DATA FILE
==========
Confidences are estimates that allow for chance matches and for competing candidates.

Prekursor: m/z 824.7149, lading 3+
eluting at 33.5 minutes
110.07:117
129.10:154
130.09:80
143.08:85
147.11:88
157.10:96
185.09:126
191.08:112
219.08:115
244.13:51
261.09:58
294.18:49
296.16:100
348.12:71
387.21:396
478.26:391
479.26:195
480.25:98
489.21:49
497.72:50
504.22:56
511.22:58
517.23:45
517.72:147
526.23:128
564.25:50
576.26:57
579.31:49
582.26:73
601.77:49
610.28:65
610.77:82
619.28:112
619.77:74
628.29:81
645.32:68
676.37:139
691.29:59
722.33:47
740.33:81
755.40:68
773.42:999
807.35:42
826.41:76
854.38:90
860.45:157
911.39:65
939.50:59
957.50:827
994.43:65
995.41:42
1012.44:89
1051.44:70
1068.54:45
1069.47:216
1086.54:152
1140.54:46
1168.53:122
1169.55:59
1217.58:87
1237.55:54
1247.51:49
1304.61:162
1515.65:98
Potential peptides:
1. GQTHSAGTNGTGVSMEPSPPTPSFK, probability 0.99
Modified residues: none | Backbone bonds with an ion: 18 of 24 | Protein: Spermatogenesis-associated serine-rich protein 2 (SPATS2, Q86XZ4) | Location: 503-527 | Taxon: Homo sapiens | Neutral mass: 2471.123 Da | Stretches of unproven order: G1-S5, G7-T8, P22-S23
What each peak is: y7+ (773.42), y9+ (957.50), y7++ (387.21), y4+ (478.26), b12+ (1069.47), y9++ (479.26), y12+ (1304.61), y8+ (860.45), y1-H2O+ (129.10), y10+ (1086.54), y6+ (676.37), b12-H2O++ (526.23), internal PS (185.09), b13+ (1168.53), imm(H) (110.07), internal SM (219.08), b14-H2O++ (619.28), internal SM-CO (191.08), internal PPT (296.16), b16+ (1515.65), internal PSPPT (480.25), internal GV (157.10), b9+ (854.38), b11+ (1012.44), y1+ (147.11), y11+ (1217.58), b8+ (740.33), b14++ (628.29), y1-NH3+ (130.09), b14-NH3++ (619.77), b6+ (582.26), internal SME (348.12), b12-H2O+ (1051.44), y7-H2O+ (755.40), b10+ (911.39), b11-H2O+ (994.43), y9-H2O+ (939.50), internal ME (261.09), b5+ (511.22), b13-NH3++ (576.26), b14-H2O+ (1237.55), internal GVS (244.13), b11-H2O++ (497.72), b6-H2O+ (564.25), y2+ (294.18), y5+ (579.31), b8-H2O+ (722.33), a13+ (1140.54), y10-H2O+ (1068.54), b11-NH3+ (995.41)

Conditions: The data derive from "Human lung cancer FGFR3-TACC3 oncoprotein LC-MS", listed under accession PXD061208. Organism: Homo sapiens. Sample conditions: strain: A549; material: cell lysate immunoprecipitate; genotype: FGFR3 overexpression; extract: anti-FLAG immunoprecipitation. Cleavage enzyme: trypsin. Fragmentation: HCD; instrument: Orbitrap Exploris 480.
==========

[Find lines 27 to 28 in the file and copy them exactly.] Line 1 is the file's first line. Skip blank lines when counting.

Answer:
517.72:147
526.23:128